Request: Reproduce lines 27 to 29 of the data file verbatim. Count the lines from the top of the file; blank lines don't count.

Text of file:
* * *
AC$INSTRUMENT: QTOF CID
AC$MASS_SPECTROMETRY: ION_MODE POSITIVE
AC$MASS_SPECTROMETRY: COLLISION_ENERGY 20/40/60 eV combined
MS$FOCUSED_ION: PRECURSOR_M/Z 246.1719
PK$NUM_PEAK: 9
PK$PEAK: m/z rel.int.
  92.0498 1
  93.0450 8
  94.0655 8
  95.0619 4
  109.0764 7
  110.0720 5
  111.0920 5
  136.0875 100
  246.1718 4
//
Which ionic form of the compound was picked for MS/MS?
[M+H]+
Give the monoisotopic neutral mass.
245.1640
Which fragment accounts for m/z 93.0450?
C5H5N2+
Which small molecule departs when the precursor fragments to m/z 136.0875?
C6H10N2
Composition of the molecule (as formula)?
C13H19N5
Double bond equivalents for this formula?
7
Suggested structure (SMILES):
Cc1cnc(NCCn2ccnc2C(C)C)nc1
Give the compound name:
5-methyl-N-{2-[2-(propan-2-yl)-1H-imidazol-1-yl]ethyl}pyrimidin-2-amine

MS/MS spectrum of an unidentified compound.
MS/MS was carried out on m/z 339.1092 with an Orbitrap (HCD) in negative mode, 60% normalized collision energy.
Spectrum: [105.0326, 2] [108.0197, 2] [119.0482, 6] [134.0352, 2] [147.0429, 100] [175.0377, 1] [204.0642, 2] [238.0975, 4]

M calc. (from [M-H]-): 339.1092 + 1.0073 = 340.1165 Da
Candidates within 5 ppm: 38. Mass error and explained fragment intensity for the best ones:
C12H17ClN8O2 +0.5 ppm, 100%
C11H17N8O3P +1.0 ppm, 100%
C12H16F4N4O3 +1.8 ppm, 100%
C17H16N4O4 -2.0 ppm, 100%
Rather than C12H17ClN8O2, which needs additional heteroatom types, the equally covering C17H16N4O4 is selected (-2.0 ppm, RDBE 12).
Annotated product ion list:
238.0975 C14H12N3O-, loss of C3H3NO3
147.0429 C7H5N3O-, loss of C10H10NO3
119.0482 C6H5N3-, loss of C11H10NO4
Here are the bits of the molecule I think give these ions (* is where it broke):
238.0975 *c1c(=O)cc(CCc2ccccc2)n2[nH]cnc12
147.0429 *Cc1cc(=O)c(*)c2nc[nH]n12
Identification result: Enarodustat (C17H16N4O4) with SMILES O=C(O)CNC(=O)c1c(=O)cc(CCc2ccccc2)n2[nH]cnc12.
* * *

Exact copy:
Double bond equivalents for this formula?
7
Suggested structure (SMILES):